In times of suicide assaults
We have finally grown better, it seems, at coping with terrorism and going on with our lives.
In a way, the recent suicide attack in Lahore is the first of a kind. The suicide attacks so far had had a target each; this one had two. It killed, or tried to kill, two birds with one stone. There was a sea of devotees brimming over at Data Darbar on account of the urs. At nearby Karbala Gamay Shah, the mourners milled around in anticipation of a chehlum procession slowly winding its way towards it.
Great planning, one must say, for this way the attack had an impact on two fronts. Of course, both gatherings, from the planner’s point of view, represented heretic innovation. Why not suppress both with a single strike?
But we have finally grown better, it seems, at coping with terrorism – at going on with our lives. So while chaos was natural after several lives were lost and many people were injured, it did not amount to a stampede. The urs rites went on and the chehlum mourners too went their way.
What does that mean? I believe it means that having gone through so much we have grown the thick skin needed to deal with the suicide attacks. Good for us. Happy or unhappy, life needs to be lived. See how determinedly the suicides, people like us and from among ourselves, go one with what they see as their job. Let’s go on with our job of living.
If life had to be lived in a world without suicide attacks it has to be lived with them around. There is no way the business of living can stop. Nor can the affairs of religion be suspended. The sea of people at Data Darbar clearly does not fall in the category of worldly activity; nor the elegies and mourning at the chehlum procession. Both these congregations were aspects of our religious tradition.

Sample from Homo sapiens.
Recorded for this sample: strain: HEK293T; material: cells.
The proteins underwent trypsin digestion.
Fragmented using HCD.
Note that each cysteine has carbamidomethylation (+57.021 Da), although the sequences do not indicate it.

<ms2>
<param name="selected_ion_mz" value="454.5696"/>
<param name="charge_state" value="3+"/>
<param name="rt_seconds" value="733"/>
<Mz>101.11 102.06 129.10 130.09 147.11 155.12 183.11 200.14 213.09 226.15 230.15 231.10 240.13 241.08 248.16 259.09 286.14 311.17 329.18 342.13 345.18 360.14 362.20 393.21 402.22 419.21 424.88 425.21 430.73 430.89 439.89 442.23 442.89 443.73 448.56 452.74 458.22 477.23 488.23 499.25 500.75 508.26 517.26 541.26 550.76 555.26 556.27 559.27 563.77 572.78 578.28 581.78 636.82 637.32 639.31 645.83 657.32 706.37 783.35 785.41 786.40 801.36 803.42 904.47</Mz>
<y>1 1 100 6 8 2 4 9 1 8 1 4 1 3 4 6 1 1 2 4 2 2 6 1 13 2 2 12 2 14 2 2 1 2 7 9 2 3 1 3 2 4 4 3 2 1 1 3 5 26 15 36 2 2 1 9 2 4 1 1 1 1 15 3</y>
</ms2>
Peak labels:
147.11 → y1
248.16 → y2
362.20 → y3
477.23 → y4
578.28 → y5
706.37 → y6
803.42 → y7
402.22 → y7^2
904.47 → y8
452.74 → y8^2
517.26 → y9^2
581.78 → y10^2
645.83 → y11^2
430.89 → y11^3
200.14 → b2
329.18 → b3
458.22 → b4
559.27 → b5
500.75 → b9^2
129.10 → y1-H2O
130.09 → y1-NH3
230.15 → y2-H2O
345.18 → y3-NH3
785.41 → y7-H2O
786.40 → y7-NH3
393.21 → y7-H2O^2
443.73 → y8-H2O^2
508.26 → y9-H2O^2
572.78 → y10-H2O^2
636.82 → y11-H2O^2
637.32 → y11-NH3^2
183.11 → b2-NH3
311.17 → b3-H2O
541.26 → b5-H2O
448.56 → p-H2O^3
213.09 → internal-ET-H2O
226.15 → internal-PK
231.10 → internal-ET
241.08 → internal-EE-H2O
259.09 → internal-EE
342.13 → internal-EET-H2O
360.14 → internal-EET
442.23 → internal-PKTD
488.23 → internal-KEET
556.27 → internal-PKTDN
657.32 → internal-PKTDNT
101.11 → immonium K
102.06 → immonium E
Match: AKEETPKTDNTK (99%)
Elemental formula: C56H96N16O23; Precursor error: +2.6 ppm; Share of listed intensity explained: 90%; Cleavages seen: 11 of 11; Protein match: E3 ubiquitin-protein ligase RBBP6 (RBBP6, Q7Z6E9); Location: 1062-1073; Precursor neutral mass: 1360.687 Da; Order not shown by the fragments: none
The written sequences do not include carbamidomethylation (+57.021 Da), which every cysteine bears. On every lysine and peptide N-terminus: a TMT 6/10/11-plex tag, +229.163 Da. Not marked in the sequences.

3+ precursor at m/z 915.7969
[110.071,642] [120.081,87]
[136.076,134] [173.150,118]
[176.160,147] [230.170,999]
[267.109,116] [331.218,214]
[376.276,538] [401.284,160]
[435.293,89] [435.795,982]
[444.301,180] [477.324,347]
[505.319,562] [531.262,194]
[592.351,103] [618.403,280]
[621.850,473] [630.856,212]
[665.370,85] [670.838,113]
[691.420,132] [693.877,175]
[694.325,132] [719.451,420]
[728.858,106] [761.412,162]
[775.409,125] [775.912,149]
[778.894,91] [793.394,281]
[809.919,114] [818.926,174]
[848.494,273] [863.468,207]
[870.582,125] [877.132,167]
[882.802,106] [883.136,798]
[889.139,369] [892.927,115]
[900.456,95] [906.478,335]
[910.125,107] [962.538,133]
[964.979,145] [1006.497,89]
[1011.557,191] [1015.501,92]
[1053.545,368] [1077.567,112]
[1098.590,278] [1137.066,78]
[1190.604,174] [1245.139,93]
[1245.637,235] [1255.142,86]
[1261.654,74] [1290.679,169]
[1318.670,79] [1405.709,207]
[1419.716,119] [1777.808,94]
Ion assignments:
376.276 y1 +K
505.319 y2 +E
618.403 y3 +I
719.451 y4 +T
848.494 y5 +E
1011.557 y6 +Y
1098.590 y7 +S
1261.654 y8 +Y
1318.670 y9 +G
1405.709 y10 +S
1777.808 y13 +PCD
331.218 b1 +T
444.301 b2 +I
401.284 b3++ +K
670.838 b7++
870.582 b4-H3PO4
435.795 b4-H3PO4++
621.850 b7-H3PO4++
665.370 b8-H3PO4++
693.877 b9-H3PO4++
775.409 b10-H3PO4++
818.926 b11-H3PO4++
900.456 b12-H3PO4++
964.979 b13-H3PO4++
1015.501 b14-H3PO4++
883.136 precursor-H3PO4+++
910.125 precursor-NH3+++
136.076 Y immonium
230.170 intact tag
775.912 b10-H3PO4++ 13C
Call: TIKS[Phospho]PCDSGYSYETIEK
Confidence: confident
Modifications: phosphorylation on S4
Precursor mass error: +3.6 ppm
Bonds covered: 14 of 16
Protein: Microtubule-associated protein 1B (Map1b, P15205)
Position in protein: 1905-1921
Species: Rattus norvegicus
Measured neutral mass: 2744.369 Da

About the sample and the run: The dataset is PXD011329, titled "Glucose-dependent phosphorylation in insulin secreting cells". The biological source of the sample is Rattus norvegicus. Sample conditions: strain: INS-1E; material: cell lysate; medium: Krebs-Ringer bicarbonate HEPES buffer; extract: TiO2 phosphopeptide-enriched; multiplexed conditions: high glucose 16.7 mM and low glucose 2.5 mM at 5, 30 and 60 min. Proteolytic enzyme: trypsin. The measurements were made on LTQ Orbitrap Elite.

The suicide bombers and suicide planners, too, according to their belief, pursue good. Those praying at the mosques fulfill a religious duty, but those bombing the mosques too believe they are doing their duty in killing them. Both are Muslims but from that point on it is all relative.
I recall here Nazeer Akbarabadi’s famous ‘Admi Nama’ (Of man). The central idea is that the sinner and the saint are all human. It has a stanza pegged on the mosque. There are men, it says, who build the mosques, and preach and lead the prayers; men who join them in reciting the Holy Quran and in prayers; men who look for the opportunity to steal their shoes; and men (therefore) who must watch for them.
Let me say in the same vein that there are men who are Muslims; and among them those who build mosques and those that say their prayers there and those who bomb and kill them. To each his own – the point about relativism.
A man cannot be stopped from thinking. And one’s thought processes can lead one in random directions. A mind after all is all about beliefs. See how strange some people’s views are and yet everybody manages to find a justification for them.
Strangely, the new Punjab governor has remarked that no Muslim is capable of such an atrocity. And how, sir? What is there that a Muslim is not capable of? I remember that when terrorist strikes started here this sentence was an integral part of all VIPs’ reactions. And when the attackers started targeting mosques our then president Rafiq Tarar would particularly say with great confidence that no Muslim was capable of bloodletting in a mosque; that it had to be our enemies. And he made me wonder how our president could be so ignorant of our history. But then I would think he was not really ignorant of history; that he was just saying such things to cheer us up.
Gradually the sentence disappeared from our political leaders’ discourse. For one thing it had become a cliché, for another, those behind the strikes had started proudly claiming responsibility. And they were right. Why should they let their heroic actions be credited to Jews and Christians?
*Translated from Urdu